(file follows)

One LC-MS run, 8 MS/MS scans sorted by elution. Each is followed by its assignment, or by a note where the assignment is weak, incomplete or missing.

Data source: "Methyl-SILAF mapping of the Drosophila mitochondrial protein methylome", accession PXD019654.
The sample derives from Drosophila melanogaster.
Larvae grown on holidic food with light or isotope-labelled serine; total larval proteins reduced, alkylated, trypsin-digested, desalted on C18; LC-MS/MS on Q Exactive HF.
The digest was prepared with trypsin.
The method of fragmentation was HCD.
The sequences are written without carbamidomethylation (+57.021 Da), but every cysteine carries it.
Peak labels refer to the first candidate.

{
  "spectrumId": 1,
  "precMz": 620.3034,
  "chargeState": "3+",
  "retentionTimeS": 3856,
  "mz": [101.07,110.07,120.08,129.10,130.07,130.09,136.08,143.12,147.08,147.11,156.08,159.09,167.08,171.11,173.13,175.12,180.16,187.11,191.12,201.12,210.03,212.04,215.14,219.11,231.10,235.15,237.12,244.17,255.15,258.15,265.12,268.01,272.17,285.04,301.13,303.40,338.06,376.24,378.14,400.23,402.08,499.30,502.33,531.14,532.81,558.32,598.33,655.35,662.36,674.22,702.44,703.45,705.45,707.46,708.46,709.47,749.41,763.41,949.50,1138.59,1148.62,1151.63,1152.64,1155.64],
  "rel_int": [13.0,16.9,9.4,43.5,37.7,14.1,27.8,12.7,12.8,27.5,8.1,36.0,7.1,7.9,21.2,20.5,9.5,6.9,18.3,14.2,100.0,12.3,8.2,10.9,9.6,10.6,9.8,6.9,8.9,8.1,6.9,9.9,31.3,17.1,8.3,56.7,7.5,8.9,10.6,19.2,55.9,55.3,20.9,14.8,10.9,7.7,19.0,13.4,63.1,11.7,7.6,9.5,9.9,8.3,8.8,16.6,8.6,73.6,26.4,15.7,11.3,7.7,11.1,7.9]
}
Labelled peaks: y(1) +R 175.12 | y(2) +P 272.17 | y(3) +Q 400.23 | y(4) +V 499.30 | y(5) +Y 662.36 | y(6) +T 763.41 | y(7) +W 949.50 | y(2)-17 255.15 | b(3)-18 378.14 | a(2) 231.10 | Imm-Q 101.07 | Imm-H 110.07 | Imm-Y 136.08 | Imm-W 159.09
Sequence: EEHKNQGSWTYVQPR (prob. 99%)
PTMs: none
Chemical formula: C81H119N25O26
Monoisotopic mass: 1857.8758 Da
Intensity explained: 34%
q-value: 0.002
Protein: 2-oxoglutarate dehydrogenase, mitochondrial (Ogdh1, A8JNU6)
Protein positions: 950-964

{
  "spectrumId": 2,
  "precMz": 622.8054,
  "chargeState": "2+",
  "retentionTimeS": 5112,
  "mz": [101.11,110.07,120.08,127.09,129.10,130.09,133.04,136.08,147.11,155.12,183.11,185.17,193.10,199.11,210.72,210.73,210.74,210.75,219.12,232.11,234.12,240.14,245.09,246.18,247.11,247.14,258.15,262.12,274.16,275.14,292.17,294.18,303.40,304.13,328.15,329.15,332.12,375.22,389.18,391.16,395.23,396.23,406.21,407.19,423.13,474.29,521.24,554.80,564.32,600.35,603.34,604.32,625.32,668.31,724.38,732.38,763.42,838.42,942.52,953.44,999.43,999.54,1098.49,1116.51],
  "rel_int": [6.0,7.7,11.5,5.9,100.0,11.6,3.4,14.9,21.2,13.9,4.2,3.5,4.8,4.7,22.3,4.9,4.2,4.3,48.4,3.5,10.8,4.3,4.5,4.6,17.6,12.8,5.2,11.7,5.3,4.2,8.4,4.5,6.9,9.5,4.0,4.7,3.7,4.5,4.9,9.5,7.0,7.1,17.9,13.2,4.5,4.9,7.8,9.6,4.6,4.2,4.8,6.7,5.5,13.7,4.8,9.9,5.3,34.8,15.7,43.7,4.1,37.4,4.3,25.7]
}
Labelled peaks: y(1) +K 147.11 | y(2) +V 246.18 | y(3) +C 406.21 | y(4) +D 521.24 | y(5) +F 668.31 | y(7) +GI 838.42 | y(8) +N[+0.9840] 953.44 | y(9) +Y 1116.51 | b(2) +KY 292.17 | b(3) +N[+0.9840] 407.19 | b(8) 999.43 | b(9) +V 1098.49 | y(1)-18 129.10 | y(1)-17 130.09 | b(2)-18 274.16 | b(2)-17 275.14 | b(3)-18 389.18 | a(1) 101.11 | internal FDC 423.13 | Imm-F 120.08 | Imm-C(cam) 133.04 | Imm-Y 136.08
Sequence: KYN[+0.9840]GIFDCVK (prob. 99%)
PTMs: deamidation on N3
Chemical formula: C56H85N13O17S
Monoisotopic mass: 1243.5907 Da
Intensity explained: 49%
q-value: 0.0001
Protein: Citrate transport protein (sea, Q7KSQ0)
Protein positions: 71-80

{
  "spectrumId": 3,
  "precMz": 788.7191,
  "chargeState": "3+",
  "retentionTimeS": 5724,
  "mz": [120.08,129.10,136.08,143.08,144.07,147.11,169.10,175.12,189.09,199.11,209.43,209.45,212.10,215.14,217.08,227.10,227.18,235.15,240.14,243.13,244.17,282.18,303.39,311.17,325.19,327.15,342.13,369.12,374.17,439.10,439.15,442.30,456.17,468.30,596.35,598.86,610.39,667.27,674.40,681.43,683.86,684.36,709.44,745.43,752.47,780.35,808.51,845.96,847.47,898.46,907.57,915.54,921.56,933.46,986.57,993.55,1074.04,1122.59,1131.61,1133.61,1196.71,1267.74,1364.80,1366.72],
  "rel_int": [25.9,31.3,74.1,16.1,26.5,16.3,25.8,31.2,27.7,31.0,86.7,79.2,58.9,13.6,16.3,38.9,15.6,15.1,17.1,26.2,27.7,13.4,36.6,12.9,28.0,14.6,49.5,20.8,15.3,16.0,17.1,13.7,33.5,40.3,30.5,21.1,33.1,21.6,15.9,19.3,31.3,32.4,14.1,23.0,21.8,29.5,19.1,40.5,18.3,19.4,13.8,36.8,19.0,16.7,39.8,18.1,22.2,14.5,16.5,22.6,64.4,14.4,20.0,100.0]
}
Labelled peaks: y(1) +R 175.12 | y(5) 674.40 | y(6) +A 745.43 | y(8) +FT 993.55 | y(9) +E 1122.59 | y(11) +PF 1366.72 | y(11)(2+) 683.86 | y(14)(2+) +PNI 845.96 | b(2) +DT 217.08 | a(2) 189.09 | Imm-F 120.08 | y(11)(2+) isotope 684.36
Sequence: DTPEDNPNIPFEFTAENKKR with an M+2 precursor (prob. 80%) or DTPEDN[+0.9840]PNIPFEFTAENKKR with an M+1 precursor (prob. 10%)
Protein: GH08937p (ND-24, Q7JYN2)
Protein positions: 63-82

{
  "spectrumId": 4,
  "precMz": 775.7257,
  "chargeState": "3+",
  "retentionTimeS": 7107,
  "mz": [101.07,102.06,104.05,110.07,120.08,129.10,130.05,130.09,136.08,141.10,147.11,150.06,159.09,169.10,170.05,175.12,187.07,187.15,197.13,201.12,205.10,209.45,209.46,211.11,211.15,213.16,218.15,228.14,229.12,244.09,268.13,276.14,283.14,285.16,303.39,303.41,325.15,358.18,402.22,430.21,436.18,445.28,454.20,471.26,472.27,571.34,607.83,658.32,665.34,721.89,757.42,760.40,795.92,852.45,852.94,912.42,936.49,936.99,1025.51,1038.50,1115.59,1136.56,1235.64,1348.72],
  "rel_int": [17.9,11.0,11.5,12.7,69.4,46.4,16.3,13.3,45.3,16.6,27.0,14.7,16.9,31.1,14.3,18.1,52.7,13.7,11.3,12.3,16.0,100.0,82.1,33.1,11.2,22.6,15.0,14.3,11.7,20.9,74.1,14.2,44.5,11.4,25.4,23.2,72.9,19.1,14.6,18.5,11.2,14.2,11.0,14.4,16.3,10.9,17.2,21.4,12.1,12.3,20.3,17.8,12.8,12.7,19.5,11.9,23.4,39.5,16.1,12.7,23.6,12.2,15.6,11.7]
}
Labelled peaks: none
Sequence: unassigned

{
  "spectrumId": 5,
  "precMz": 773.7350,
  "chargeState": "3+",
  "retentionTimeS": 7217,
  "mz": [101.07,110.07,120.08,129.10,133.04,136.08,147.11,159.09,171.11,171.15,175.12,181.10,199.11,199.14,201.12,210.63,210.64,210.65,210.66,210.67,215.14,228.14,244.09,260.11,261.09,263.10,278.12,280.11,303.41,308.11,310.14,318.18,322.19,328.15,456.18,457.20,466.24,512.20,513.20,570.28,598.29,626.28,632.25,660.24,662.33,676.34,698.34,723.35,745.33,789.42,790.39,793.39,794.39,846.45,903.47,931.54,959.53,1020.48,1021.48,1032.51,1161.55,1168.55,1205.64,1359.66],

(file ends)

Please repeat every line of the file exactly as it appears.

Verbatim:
One LC-MS run, 8 MS/MS scans sorted by elution. Each is followed by its assignment, or by a note where the assignment is weak, incomplete or missing.

Data source: "Methyl-SILAF mapping of the Drosophila mitochondrial protein methylome", accession PXD019654.
The sample derives from Drosophila melanogaster.
Larvae grown on holidic food with light or isotope-labelled serine; total larval proteins reduced, alkylated, trypsin-digested, desalted on C18; LC-MS/MS on Q Exactive HF.
The digest was prepared with trypsin.
The method of fragmentation was HCD.
The sequences are written without carbamidomethylation (+57.021 Da), but every cysteine carries it.
Peak labels refer to the first candidate.

{
  "spectrumId": 1,
  "precMz": 620.3034,
  "chargeState": "3+",
  "retentionTimeS": 3856,
  "mz": [101.07,110.07,120.08,129.10,130.07,130.09,136.08,143.12,147.08,147.11,156.08,159.09,167.08,171.11,173.13,175.12,180.16,187.11,191.12,201.12,210.03,212.04,215.14,219.11,231.10,235.15,237.12,244.17,255.15,258.15,265.12,268.01,272.17,285.04,301.13,303.40,338.06,376.24,378.14,400.23,402.08,499.30,502.33,531.14,532.81,558.32,598.33,655.35,662.36,674.22,702.44,703.45,705.45,707.46,708.46,709.47,749.41,763.41,949.50,1138.59,1148.62,1151.63,1152.64,1155.64],
  "rel_int": [13.0,16.9,9.4,43.5,37.7,14.1,27.8,12.7,12.8,27.5,8.1,36.0,7.1,7.9,21.2,20.5,9.5,6.9,18.3,14.2,100.0,12.3,8.2,10.9,9.6,10.6,9.8,6.9,8.9,8.1,6.9,9.9,31.3,17.1,8.3,56.7,7.5,8.9,10.6,19.2,55.9,55.3,20.9,14.8,10.9,7.7,19.0,13.4,63.1,11.7,7.6,9.5,9.9,8.3,8.8,16.6,8.6,73.6,26.4,15.7,11.3,7.7,11.1,7.9]
}
Labelled peaks: y(1) +R 175.12 | y(2) +P 272.17 | y(3) +Q 400.23 | y(4) +V 499.30 | y(5) +Y 662.36 | y(6) +T 763.41 | y(7) +W 949.50 | y(2)-17 255.15 | b(3)-18 378.14 | a(2) 231.10 | Imm-Q 101.07 | Imm-H 110.07 | Imm-Y 136.08 | Imm-W 159.09
Sequence: EEHKNQGSWTYVQPR (prob. 99%)
PTMs: none
Chemical formula: C81H119N25O26
Monoisotopic mass: 1857.8758 Da
Intensity explained: 34%
q-value: 0.002
Protein: 2-oxoglutarate dehydrogenase, mitochondrial (Ogdh1, A8JNU6)
Protein positions: 950-964

{
  "spectrumId": 2,
  "precMz": 622.8054,
  "chargeState": "2+",
  "retentionTimeS": 5112,
  "mz": [101.11,110.07,120.08,127.09,129.10,130.09,133.04,136.08,147.11,155.12,183.11,185.17,193.10,199.11,210.72,210.73,210.74,210.75,219.12,232.11,234.12,240.14,245.09,246.18,247.11,247.14,258.15,262.12,274.16,275.14,292.17,294.18,303.40,304.13,328.15,329.15,332.12,375.22,389.18,391.16,395.23,396.23,406.21,407.19,423.13,474.29,521.24,554.80,564.32,600.35,603.34,604.32,625.32,668.31,724.38,732.38,763.42,838.42,942.52,953.44,999.43,999.54,1098.49,1116.51],
  "rel_int": [6.0,7.7,11.5,5.9,100.0,11.6,3.4,14.9,21.2,13.9,4.2,3.5,4.8,4.7,22.3,4.9,4.2,4.3,48.4,3.5,10.8,4.3,4.5,4.6,17.6,12.8,5.2,11.7,5.3,4.2,8.4,4.5,6.9,9.5,4.0,4.7,3.7,4.5,4.9,9.5,7.0,7.1,17.9,13.2,4.5,4.9,7.8,9.6,4.6,4.2,4.8,6.7,5.5,13.7,4.8,9.9,5.3,34.8,15.7,43.7,4.1,37.4,4.3,25.7]
}
Labelled peaks: y(1) +K 147.11 | y(2) +V 246.18 | y(3) +C 406.21 | y(4) +D 521.24 | y(5) +F 668.31 | y(7) +GI 838.42 | y(8) +N[+0.9840] 953.44 | y(9) +Y 1116.51 | b(2) +KY 292.17 | b(3) +N[+0.9840] 407.19 | b(8) 999.43 | b(9) +V 1098.49 | y(1)-18 129.10 | y(1)-17 130.09 | b(2)-18 274.16 | b(2)-17 275.14 | b(3)-18 389.18 | a(1) 101.11 | internal FDC 423.13 | Imm-F 120.08 | Imm-C(cam) 133.04 | Imm-Y 136.08
Sequence: KYN[+0.9840]GIFDCVK (prob. 99%)
PTMs: deamidation on N3
Chemical formula: C56H85N13O17S
Monoisotopic mass: 1243.5907 Da
Intensity explained: 49%
q-value: 0.0001
Protein: Citrate transport protein (sea, Q7KSQ0)
Protein positions: 71-80

{
  "spectrumId": 3,
  "precMz": 788.7191,
  "chargeState": "3+",
  "retentionTimeS": 5724,
  "mz": [120.08,129.10,136.08,143.08,144.07,147.11,169.10,175.12,189.09,199.11,209.43,209.45,212.10,215.14,217.08,227.10,227.18,235.15,240.14,243.13,244.17,282.18,303.39,311.17,325.19,327.15,342.13,369.12,374.17,439.10,439.15,442.30,456.17,468.30,596.35,598.86,610.39,667.27,674.40,681.43,683.86,684.36,709.44,745.43,752.47,780.35,808.51,845.96,847.47,898.46,907.57,915.54,921.56,933.46,986.57,993.55,1074.04,1122.59,1131.61,1133.61,1196.71,1267.74,1364.80,1366.72],
  "rel_int": [25.9,31.3,74.1,16.1,26.5,16.3,25.8,31.2,27.7,31.0,86.7,79.2,58.9,13.6,16.3,38.9,15.6,15.1,17.1,26.2,27.7,13.4,36.6,12.9,28.0,14.6,49.5,20.8,15.3,16.0,17.1,13.7,33.5,40.3,30.5,21.1,33.1,21.6,15.9,19.3,31.3,32.4,14.1,23.0,21.8,29.5,19.1,40.5,18.3,19.4,13.8,36.8,19.0,16.7,39.8,18.1,22.2,14.5,16.5,22.6,64.4,14.4,20.0,100.0]
}
Labelled peaks: y(1) +R 175.12 | y(5) 674.40 | y(6) +A 745.43 | y(8) +FT 993.55 | y(9) +E 1122.59 | y(11) +PF 1366.72 | y(11)(2+) 683.86 | y(14)(2+) +PNI 845.96 | b(2) +DT 217.08 | a(2) 189.09 | Imm-F 120.08 | y(11)(2+) isotope 684.36
Sequence: DTPEDNPNIPFEFTAENKKR with an M+2 precursor (prob. 80%) or DTPEDN[+0.9840]PNIPFEFTAENKKR with an M+1 precursor (prob. 10%)
Protein: GH08937p (ND-24, Q7JYN2)
Protein positions: 63-82

{
  "spectrumId": 4,
  "precMz": 775.7257,
  "chargeState": "3+",
  "retentionTimeS": 7107,
  "mz": [101.07,102.06,104.05,110.07,120.08,129.10,130.05,130.09,136.08,141.10,147.11,150.06,159.09,169.10,170.05,175.12,187.07,187.15,197.13,201.12,205.10,209.45,209.46,211.11,211.15,213.16,218.15,228.14,229.12,244.09,268.13,276.14,283.14,285.16,303.39,303.41,325.15,358.18,402.22,430.21,436.18,445.28,454.20,471.26,472.27,571.34,607.83,658.32,665.34,721.89,757.42,760.40,795.92,852.45,852.94,912.42,936.49,936.99,1025.51,1038.50,1115.59,1136.56,1235.64,1348.72],
  "rel_int": [17.9,11.0,11.5,12.7,69.4,46.4,16.3,13.3,45.3,16.6,27.0,14.7,16.9,31.1,14.3,18.1,52.7,13.7,11.3,12.3,16.0,100.0,82.1,33.1,11.2,22.6,15.0,14.3,11.7,20.9,74.1,14.2,44.5,11.4,25.4,23.2,72.9,19.1,14.6,18.5,11.2,14.2,11.0,14.4,16.3,10.9,17.2,21.4,12.1,12.3,20.3,17.8,12.8,12.7,19.5,11.9,23.4,39.5,16.1,12.7,23.6,12.2,15.6,11.7]
}
Labelled peaks: none
Sequence: unassigned

{
  "spectrumId": 5,
  "precMz": 773.7350,
  "chargeState": "3+",
  "retentionTimeS": 7217,
  "mz": [101.07,110.07,120.08,129.10,133.04,136.08,147.11,159.09,171.11,171.15,175.12,181.10,199.11,199.14,201.12,210.63,210.64,210.65,210.66,210.67,215.14,228.14,244.09,260.11,261.09,263.10,278.12,280.11,303.41,308.11,310.14,318.18,322.19,328.15,456.18,457.20,466.24,512.20,513.20,570.28,598.29,626.28,632.25,660.24,662.33,676.34,698.34,723.35,745.33,789.42,790.39,793.39,794.39,846.45,903.47,931.54,959.53,1020.48,1021.48,1032.51,1161.55,1168.55,1205.64,1359.66],